The FAA is ramping up air traffic control staffing in northern Florida and eyeing new strategies to keep aircraft moving, the company announced after a two-day meeting with airlines and aviation stakeholders targeting air traffic congestion in the state.
FAA staffing shortages, particularly at the Jacksonville Air Route Traffic Control Center, along with weather, space launches, and increases in travel demand have all contributed to widespread air traffic congestion and the cancellation of thousands of flights in the last month, airlines told the agency.
“The weather issues and resulting downline impacts were exacerbated by staffing shortages at the Jacksonville Air Traffic Control Center, which controls airspace over the northern two-thirds of Florida,” Frontier CEO Barry Biffle said to Simple Flying.
The issue prompted JetBlue to cut its summer schedule by more than 10 percent, US News reported.
“The airline industry has specific impacts with respect to Florida air traffic control and travel through there,” Southwest COO Mike Van de Ven said last month during the airline’s first-quarter earnings call, The Points Guy reported.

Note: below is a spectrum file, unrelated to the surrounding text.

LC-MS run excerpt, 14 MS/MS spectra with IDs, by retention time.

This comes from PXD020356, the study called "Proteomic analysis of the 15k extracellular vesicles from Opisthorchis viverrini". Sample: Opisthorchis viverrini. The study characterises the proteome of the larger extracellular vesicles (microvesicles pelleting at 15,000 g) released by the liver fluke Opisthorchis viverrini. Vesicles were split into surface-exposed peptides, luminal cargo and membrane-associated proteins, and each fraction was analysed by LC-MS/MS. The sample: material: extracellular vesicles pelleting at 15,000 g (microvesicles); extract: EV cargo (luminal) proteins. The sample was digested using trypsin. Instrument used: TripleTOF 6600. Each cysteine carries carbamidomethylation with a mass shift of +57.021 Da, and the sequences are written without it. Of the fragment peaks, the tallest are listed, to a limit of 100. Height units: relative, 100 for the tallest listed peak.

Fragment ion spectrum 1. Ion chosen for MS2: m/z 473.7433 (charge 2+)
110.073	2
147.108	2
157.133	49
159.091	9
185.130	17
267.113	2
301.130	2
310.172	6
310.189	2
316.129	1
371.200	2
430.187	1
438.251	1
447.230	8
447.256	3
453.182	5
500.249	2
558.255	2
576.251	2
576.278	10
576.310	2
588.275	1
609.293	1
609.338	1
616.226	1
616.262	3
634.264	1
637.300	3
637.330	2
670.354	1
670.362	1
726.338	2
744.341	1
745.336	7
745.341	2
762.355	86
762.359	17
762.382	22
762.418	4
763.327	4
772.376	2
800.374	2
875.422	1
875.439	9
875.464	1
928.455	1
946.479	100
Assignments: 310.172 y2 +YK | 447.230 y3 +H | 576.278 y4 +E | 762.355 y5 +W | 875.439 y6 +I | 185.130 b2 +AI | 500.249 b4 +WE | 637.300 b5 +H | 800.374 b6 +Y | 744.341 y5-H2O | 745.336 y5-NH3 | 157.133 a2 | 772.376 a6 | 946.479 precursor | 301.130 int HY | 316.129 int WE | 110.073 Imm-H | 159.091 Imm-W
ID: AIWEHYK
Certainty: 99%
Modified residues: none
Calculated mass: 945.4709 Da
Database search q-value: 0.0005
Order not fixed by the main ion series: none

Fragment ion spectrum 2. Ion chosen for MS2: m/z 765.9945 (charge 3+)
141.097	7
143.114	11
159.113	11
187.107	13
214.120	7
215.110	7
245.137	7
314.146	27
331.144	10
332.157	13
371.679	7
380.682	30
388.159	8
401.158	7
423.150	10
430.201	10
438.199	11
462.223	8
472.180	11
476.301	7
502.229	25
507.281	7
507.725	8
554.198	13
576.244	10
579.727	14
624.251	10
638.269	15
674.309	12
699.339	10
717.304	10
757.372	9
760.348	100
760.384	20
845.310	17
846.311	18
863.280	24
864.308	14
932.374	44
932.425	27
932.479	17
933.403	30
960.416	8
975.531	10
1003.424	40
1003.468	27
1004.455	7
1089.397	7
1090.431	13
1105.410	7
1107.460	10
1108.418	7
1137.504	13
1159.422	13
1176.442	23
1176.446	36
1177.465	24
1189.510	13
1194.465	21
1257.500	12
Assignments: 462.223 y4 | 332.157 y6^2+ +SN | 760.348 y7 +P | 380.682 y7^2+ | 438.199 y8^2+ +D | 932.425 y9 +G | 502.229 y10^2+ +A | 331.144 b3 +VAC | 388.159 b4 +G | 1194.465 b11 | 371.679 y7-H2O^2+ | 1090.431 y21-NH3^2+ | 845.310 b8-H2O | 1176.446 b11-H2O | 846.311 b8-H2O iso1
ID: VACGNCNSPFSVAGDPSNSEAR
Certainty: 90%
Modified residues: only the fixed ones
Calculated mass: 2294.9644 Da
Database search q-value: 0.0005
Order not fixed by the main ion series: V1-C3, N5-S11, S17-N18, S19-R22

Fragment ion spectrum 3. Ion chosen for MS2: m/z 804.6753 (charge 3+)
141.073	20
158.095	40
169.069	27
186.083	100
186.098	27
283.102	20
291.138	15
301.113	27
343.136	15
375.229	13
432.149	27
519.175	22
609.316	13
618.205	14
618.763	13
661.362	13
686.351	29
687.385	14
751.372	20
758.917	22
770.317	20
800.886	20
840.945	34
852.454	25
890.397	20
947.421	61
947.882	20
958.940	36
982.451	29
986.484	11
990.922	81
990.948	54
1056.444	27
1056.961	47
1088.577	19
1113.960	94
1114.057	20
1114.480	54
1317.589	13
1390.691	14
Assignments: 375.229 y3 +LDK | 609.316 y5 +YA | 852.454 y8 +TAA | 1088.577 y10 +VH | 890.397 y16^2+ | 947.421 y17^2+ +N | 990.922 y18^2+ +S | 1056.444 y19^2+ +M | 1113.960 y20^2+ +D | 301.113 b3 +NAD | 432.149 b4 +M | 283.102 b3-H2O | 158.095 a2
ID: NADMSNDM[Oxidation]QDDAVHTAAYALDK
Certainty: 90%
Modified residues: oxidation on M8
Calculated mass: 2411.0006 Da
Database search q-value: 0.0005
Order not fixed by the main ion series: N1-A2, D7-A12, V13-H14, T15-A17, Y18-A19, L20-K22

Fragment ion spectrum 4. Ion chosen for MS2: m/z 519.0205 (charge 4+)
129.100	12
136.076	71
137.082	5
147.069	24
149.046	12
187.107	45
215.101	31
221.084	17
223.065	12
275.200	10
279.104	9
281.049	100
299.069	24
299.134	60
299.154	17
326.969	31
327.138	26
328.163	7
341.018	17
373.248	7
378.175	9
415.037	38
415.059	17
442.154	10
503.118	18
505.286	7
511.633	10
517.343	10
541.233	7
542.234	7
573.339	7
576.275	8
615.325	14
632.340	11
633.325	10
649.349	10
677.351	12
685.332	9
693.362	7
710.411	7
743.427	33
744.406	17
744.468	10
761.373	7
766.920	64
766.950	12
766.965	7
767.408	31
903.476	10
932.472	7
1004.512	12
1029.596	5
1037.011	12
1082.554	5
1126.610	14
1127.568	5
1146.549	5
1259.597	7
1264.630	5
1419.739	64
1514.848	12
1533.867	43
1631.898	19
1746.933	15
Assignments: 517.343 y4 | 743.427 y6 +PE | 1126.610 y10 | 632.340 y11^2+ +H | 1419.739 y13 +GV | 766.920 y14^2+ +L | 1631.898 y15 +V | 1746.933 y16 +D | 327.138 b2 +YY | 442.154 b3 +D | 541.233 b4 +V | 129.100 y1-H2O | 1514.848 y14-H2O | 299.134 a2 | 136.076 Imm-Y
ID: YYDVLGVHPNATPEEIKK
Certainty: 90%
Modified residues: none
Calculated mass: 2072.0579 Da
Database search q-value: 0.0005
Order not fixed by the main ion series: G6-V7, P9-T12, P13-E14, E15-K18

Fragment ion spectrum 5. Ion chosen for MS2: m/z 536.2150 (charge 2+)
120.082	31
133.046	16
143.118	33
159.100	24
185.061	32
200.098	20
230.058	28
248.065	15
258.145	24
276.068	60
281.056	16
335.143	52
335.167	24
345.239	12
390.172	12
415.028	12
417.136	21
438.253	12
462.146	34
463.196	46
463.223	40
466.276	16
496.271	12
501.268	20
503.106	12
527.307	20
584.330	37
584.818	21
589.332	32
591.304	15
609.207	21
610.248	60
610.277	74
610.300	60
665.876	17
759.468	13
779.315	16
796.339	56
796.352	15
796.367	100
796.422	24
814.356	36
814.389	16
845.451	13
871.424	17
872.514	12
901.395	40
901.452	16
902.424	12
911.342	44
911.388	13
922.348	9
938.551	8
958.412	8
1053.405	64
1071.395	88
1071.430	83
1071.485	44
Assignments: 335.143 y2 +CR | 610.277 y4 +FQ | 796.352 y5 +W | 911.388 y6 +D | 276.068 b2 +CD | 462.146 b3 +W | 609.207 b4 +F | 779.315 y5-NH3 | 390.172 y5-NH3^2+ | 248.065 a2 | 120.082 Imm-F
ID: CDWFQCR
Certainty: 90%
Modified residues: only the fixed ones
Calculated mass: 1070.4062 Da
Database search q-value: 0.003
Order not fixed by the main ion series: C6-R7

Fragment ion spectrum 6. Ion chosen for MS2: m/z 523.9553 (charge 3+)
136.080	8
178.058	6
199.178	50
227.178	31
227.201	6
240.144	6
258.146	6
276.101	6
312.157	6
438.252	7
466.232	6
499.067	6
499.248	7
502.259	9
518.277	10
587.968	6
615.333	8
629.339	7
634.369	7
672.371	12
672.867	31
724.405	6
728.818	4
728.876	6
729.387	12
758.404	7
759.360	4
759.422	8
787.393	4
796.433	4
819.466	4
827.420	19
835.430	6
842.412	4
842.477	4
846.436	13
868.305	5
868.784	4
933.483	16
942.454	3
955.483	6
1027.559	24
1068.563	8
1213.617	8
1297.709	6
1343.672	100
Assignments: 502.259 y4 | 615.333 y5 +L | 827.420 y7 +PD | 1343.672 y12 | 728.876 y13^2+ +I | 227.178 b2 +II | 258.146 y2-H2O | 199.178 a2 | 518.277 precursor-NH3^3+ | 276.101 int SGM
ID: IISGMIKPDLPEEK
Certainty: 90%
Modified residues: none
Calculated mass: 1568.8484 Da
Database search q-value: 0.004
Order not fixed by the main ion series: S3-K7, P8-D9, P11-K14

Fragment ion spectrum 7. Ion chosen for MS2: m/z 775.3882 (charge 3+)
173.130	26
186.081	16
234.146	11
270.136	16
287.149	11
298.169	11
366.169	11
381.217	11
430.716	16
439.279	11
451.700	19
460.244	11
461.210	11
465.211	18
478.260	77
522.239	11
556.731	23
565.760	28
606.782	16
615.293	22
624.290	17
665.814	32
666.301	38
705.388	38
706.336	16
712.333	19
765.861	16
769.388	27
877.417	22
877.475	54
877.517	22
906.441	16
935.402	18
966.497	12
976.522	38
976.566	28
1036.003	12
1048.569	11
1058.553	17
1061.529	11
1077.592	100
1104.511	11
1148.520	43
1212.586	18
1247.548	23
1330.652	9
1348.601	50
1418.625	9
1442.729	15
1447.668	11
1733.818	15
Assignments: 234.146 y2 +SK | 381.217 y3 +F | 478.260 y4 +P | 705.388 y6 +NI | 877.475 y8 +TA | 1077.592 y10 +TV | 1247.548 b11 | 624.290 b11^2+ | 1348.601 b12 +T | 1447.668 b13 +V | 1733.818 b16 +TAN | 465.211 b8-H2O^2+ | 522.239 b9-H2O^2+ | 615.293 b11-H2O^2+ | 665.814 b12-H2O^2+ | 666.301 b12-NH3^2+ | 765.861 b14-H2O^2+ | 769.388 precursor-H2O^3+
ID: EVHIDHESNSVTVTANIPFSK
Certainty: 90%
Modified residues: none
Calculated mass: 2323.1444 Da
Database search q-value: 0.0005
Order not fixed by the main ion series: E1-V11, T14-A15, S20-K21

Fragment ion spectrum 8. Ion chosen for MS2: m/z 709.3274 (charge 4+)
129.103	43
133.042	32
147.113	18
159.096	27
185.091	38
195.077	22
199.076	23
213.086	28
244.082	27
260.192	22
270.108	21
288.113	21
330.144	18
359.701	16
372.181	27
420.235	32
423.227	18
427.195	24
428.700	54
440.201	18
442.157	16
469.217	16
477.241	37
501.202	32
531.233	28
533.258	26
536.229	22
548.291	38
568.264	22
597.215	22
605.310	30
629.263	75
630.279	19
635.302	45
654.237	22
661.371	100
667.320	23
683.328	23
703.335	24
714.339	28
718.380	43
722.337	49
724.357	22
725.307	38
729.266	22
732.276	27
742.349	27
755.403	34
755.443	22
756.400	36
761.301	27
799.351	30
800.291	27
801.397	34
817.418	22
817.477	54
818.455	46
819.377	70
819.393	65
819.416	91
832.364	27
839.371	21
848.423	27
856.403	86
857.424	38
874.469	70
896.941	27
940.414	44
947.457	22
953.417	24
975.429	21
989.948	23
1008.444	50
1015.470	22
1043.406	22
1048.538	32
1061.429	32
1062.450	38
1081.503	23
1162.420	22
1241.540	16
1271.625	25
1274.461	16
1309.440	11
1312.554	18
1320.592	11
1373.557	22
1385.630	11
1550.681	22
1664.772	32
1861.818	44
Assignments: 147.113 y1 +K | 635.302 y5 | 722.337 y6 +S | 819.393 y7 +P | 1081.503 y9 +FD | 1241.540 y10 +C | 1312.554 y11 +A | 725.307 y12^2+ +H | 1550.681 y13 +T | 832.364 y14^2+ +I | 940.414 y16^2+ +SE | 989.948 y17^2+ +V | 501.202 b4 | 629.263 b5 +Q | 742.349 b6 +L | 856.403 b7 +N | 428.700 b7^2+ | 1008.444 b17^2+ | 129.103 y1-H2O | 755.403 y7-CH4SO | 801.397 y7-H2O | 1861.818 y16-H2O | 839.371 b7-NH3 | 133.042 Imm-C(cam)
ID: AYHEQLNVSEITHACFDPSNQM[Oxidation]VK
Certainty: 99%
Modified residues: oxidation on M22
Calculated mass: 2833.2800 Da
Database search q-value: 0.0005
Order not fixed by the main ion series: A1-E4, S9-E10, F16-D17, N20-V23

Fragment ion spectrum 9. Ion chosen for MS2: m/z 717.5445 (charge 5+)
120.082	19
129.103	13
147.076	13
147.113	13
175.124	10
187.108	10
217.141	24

Traffic demand shows no signs of slowing, with airlines predicting increases that surpass pre-pandemic levels.
“During the meeting, the FAA asked the users to share anticipated growth at destinations across the country so the agency can prepare to match demand,” the agency said. “Because representatives said Florida operations will continue increasing past 2019 levels, the FAA will immediately increase the number of authorized staff at Jacksonville Center and evaluate other Florida facilities.”
Short term, the FAA said it would also increase the frequency in which it relayed information regarding airspace events.
“The agency will also work with stakeholders to develop a playbook to keep aircraft moving safely when weather, space launches or other events constrain capacity,” as well as using alternate routes and altitudes when possible, it said.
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